• The ethnic profile of the child population in Bolton plays a role in the prevalence of obesity as does the geographical distribution
  • The association between deprivation and childhood obesity prevalence seen nationally is not so clear in Bolton
  • The proportion of underweight children is higher in areas of Bolton that are considered to be more deprived

 

 

This guideline makes recommendations on improving the health and wellbeing of employees, with a particular focus on organisational culture and context, and the role of line managers.

The aim is to:

  • promote leadership that supports the health and wellbeing of employees
  • help line managers to achieve this
  • explore the positive and negative effect an organisation’s culture can have on people’s health and wellbeing
  • provide a business case and economic modelling for strengthening the role of line managers in ensuring the health and wellbeing of employees.

The guideline is for employers, senior leadership and managers (including line managers) and employees. It will also be of interest to those working in human resources, learning and development teams, professional trainers and educators, occupational health, health and safety, trade unions and professional bodies. In addition, it may be of interest to other members of the public.

This can be accessed by clicking here: http://bit.ly/1dfKDxJ

Bolton Council commissioned BRE to undertake a series of modelling exercises on their housing stock. This report describes the modelling work and provides details of the results obtained from the dwelling level model and database. The database is also provided to the council to enable them to obtain specific information whenever required.  The detailed housing stock information provided in this report will facilitate the delivery of Bolton’s housing strategy and enable a targeted intervention approach to improving housing. In addition to this there are also several relevant government policies – the Housing Act 2004, Housing Strategy Policy, Local Authority Housing Statistics (LAHS) and the Green Deal/ECO.

The main aims of this work were to provide estimates of:

  • The percentage of dwellings meeting each of the key indicators1 for Bolton overall and broken down by tenure and then mapped by COA (private sector stock only)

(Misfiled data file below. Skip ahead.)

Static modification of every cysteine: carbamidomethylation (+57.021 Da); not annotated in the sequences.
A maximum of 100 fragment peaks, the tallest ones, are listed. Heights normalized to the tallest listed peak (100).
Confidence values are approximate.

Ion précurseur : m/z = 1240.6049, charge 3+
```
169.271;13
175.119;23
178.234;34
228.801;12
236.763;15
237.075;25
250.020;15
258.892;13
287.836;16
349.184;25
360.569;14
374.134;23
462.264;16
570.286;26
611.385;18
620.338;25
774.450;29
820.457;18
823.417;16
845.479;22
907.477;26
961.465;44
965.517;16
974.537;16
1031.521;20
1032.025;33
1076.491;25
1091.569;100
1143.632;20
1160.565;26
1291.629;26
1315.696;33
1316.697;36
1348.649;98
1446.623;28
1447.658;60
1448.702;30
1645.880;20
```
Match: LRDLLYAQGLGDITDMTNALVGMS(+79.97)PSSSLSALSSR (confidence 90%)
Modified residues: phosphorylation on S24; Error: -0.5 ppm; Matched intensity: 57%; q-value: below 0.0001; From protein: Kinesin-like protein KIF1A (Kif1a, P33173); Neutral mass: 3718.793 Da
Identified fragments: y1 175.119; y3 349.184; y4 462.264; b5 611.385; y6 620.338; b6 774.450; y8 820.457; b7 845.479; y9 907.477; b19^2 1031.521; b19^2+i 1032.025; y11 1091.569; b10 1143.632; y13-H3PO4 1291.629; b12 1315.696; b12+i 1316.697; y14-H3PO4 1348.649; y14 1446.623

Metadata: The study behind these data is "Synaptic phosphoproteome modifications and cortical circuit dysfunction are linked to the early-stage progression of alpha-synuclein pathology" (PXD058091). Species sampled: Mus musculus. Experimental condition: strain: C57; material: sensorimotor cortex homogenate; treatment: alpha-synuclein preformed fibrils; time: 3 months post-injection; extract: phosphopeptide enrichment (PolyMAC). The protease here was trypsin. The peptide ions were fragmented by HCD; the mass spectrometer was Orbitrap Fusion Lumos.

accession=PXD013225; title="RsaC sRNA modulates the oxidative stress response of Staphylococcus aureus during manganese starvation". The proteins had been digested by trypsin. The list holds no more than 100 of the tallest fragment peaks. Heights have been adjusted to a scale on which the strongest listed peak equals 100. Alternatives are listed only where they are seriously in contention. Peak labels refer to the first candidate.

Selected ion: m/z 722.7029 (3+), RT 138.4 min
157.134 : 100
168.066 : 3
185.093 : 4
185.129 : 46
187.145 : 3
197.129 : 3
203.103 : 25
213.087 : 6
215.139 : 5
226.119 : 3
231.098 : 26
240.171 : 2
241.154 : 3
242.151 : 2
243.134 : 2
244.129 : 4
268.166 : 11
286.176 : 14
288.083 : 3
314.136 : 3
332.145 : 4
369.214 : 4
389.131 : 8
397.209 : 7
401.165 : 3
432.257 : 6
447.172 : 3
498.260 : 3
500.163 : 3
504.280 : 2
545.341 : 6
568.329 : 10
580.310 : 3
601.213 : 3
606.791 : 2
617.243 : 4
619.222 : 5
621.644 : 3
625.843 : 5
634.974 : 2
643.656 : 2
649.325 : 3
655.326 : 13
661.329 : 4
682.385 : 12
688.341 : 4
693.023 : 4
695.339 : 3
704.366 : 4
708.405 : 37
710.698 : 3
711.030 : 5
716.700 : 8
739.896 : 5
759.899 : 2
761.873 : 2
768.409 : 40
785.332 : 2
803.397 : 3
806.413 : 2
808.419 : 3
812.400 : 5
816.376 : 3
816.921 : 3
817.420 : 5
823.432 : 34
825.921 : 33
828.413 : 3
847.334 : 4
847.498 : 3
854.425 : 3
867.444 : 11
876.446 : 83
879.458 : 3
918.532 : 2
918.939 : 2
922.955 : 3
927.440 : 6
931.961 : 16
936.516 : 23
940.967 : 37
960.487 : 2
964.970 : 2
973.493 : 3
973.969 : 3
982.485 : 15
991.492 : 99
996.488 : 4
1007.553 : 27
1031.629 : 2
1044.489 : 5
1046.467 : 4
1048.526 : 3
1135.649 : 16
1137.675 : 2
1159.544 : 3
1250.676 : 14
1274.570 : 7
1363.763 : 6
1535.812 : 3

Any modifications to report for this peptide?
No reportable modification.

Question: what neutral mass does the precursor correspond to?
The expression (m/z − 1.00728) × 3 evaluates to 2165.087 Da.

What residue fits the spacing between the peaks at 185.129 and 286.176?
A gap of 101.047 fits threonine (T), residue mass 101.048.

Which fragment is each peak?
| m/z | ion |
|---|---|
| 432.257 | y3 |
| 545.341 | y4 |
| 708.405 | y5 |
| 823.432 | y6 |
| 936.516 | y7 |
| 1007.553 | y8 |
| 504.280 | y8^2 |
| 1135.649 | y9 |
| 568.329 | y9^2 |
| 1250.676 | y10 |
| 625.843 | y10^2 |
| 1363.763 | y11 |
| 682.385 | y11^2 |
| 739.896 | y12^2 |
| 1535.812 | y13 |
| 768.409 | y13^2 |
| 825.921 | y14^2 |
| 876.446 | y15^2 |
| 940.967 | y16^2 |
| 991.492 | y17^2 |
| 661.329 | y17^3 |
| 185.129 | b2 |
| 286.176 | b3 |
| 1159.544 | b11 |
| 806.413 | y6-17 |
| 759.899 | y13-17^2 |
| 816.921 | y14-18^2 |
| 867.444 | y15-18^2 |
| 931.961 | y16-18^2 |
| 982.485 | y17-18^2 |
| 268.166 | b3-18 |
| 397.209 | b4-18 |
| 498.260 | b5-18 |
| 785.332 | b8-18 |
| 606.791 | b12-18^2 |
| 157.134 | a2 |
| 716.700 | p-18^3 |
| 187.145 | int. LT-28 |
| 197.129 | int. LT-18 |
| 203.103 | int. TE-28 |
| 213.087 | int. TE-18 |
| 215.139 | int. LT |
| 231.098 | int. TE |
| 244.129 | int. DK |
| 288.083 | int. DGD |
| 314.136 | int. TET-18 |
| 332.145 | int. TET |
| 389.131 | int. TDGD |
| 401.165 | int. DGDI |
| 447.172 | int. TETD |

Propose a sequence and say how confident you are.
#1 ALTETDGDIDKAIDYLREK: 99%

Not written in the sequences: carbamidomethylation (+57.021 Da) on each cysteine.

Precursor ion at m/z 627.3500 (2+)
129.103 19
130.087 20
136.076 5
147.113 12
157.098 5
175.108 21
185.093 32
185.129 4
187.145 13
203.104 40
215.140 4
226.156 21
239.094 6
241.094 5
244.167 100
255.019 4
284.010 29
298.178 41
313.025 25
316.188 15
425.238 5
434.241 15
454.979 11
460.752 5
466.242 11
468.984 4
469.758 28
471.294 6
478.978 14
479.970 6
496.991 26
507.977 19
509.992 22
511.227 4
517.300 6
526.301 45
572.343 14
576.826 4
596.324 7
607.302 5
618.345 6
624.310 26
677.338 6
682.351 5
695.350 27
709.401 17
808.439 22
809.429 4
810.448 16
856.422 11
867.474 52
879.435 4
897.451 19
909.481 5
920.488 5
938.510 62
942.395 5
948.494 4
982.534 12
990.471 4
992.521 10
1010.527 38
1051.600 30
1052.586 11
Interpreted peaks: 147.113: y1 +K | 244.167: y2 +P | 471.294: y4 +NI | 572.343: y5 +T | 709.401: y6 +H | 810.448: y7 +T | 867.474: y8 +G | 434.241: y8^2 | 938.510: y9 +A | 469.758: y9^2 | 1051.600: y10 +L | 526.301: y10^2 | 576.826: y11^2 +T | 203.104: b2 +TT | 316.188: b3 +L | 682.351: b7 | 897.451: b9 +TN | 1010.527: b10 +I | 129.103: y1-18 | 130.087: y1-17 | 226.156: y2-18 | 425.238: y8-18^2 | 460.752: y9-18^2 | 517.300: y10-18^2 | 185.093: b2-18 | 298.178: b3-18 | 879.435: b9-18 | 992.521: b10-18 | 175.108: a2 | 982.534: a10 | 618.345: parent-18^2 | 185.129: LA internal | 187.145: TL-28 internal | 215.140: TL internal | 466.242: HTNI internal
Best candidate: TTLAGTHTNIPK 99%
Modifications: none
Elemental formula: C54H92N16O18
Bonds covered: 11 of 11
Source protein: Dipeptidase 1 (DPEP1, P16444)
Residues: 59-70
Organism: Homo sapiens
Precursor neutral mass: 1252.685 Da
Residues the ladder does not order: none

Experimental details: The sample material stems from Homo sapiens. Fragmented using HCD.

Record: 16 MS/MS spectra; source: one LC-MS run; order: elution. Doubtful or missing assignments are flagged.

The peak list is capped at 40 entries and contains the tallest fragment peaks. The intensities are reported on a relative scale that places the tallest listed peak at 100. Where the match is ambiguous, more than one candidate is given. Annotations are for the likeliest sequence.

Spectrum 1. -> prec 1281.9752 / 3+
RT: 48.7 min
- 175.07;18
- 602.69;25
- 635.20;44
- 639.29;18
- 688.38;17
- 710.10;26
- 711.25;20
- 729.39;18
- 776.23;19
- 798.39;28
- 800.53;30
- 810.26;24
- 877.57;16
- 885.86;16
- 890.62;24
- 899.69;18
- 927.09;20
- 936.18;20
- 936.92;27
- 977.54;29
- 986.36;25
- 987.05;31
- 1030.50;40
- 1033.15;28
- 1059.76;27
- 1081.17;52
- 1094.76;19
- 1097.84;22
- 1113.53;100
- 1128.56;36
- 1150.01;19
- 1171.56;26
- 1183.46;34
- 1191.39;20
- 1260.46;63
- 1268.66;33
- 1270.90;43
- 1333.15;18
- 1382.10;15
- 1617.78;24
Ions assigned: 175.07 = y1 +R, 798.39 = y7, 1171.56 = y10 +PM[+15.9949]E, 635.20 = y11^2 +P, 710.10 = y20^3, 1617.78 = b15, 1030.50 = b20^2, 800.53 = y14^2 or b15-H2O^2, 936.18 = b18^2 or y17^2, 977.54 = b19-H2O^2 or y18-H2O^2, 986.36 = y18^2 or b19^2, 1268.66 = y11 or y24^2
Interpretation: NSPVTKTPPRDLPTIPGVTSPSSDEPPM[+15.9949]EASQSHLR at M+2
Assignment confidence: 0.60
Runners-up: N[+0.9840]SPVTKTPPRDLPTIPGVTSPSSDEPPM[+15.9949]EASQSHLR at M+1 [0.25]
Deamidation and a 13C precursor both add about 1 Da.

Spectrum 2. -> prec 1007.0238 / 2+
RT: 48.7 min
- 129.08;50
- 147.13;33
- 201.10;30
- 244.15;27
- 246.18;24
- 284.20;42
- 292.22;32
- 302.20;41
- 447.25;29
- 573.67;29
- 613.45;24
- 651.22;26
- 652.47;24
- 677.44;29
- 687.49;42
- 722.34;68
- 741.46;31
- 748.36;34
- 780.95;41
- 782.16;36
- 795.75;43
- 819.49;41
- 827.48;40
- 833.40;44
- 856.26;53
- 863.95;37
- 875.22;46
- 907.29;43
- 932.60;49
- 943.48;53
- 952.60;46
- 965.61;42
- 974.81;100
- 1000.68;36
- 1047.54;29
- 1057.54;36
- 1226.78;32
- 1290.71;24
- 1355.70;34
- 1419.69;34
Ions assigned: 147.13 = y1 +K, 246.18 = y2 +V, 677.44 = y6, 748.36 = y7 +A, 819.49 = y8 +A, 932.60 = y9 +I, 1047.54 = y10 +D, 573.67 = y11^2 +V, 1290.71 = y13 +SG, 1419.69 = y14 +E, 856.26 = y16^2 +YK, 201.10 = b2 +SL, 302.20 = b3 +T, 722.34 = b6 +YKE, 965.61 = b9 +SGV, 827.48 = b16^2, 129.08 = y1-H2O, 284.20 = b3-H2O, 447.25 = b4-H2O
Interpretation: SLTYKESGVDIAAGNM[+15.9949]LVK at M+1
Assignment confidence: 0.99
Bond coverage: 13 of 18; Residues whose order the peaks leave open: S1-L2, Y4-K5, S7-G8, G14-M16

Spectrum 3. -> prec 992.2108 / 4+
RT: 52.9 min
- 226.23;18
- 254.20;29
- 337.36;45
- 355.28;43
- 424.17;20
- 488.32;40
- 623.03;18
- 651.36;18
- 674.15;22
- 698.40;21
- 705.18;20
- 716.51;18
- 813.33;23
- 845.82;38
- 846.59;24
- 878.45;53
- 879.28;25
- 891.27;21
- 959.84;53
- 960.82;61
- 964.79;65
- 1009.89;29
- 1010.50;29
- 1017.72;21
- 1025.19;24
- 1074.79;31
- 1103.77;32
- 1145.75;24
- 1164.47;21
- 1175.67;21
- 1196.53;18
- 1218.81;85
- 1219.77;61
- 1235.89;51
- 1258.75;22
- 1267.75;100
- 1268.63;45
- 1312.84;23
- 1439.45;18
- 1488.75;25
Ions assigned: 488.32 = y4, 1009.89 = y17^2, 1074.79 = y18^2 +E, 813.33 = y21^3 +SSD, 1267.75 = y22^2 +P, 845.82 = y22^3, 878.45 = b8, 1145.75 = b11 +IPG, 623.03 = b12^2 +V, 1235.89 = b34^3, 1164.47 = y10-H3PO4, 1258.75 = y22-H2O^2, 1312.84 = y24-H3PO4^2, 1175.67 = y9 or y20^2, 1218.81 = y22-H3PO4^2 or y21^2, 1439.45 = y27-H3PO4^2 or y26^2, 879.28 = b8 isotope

• Information relating to LAHS reporting for the private sector stock - category 1 hazards and information on EPC ratings

BRE Housing Stock Models were used to provide such estimates at dwelling level with a focus on private sector housing. The key indicators provide Bolton with detailed information on the likely condition of the stock and the geographical distribution of properties of interest.

Headline results for Bolton

  • 2,548 dwellings in the private rented sector have category 1 Housing Health and Safety Rating System (HHSRS) hazards. This equates to 15% of properties in the private rented sector. See full results
  • The highest concentrations of fuel poverty in the private sector are found in the wards of Halliwell, Farnworth and Great Lever.
  • The highest concentrations of excess cold are in Bradshaw, Halliwell and Horwich and Blackrod.
  • The highest concentrations of all HHSRS hazards in the private sector are found in the wards of Halliwell, Crompton and Tonge with the Haulgh.
  • The average SimpleSAP ratings for all private sector dwellings in Bolton is 60, which is better than both England and North West (55). For the owner occupied stock in Bolton the figure is 60 and for the private rented sector it is 58.
  • Maps by COA have been provided for the above key indicators.
  • The total cost of mitigating category 1 hazards in Bolton’s private sector stock is estimated to be £25.0 million.
  • 5.0% (4,772) of private sector dwellings and 7.4% (1,248) of private rented dwellings in Bolton are estimated to have an EPC rating below band